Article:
Addressing the need for integrated approaches in development to contribute to improved quality of life for rural people is an important dimension of the assistance provided by FAO. In Thailand, hill tribes are among the most disadvantaged and vulnerable groups of society. Most hill-tribe people engage in agriculture as their main economic activity and in household-based handicraft production as well as wage employment as their secondary sources of income. Their production inputs are limited; they lack access to basic social services, including education and health; and they also lack opportunities for systematic skill development, income and employment. Furthermore, closely knit hill tribe communities holding traditional values and beliefs are breaking apart and losing their identity. It is partly due to factors as the changing pattern of economic activities, growing acceptance of Thai language instruction in schools, exposure to modern knowledge and other religions like Buddhism and Christianity. Communication between the Thai-speaking younger generations and the "illiterate" older generations is sometimes hindered.
Given this recent trend, in addition to long-standing problems such as citizenship and land settlement, a wide range of issues related to hill tribe people are being addressed. Particular emphasis is on the promotion of quality of life and welfare through human resource development. Accordingly, the role of education in improving socio-economic conditions is further recognized.
Education, for FAO, is a prerequisite to building a food-secure world, reducing poverty and conserving and enhancing natural resources. This research is as an attempt to analyse the impact of support activities by the Royal Thai Government in promoting education opportunities for hill tribe people. Government initiatives on hill tribe development date back to 1951, with the objective to provide general welfare services in remote, relatively inaccessible communities affected by poverty. In 1959 the government established the National Committee for the Hill Tribes as the first national-level organization in charge of formulating policies focusing on hill tribe development. To date, the government policy towards the hill tribes is based on the Cabinet resolution of 6 July 1976. The resolution states the government's intention to integrate hill tribe people into the Thai state as self-reliant Thai citizens. In addition, the Master Plan on Community Development, Environment and Narcotic Crop Control in Highland Areas provides the basis for the government's support of hill tribe people, with emphasis on natural resource conservation in highland development. Furthermore, the national economic and social development plans are the key plans underpinning government assistance to hill tribe communities.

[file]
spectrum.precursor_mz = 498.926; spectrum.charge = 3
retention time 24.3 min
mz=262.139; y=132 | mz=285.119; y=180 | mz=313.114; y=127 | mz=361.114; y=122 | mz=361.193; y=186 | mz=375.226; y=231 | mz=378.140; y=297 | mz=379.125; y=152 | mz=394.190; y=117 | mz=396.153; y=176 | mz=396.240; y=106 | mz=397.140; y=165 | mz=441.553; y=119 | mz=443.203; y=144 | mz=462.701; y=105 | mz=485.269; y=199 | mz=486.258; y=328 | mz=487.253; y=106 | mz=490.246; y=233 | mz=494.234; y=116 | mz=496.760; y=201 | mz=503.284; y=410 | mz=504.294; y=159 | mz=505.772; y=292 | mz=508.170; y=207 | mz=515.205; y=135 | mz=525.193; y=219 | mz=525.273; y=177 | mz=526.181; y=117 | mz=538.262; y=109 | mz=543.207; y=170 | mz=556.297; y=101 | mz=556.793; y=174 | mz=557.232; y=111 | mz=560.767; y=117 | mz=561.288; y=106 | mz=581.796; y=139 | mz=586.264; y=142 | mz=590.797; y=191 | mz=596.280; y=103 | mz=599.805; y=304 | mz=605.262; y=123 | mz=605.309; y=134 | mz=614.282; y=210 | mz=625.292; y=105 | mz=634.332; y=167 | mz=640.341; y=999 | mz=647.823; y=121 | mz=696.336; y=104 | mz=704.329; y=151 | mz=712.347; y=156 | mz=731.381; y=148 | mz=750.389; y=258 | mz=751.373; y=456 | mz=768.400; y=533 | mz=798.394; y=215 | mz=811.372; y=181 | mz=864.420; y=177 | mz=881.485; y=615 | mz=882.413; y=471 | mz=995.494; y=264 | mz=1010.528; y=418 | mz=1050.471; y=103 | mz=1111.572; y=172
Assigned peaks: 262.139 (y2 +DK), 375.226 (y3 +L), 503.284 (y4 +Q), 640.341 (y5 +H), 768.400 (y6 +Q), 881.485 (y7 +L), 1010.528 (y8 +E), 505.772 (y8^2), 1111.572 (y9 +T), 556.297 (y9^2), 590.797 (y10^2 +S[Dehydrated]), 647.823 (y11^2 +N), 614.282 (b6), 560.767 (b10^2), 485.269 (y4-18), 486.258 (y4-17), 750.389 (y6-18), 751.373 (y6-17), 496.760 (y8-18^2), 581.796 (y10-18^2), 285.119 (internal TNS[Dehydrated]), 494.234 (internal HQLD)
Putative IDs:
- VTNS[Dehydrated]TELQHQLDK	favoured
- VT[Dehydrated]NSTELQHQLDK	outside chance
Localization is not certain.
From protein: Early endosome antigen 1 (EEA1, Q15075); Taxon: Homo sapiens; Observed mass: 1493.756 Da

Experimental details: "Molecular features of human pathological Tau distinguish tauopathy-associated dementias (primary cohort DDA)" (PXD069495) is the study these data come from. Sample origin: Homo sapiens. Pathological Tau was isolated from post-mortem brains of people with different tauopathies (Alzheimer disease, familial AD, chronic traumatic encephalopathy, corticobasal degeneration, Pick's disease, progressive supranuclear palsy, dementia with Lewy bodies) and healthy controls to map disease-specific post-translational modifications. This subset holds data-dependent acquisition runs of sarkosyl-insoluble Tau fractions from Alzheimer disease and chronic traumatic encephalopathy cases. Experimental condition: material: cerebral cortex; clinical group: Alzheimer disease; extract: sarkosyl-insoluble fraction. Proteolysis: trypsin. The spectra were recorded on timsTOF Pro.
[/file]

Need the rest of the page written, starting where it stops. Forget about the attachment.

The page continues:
Assistance to hill tribe communities has been facing a number of challenges, including geographical isolation (due partly to the hill tribe people's tradition of living in small communities), land settlement (delayed due also to continuous migration of hill tribe people) and communication barriers. Nevertheless, through the wide range of support provided by various governmental and non-governmental organizations, there have been tangible improvements in the socio-economic conditions of hill tribe people. Among these organizations, in order to examine how enhanced education opportunities would help improve agricultural production, employment and income generation, thus contributing to sustainable rural development, this research will look at the activities of the Department of Non-formal Education (DNFE) of the Ministry of Education, the Department of Agricultural Extension (DOAE) of the Ministry of Agriculture and Cooperatives, and the Department of Public Welfare (DPW) of the Ministry of Labour and Social Welfare. DNFE, under the theme of "Education for all", set a policy in 1998-99 to develop highland non-formal education based on the community learning centre model. The department provides educational services to promote literacy among the hill tribes through such programmes as the Hill Area Education project, the Somdet Ya project, and distance education. DOAE has been carrying out highland agriculture development since 1979. The highland agricultural policy of the Ministry of Agriculture and Cooperatives reflects the principles of the Eighth National Economic and Social Development Plan. With the objective of supporting appropriate farmer occupational development for sustainable quality community life and environment, DOAE activities include, in addition to general extension services, Community Agricultural Services and Technology Transfer Centres and the Volunteer Hill Tribe Farmer project. Under the Cabinet resolution of 6 July 1976, DPW was designated as the main coordination agency for issues related to hill tribes. The development activities of DPW focus on human development, permanent settlement and sufficient food production, stressing coexistence between people and forest resources, participatory and grass-roots development, as well as promotion of indigenous knowledge. The department's wide range of support activities are carried out through the Hill Tribe Welfare and Development Centre, DPW mobile units and the Tribal Research Institute.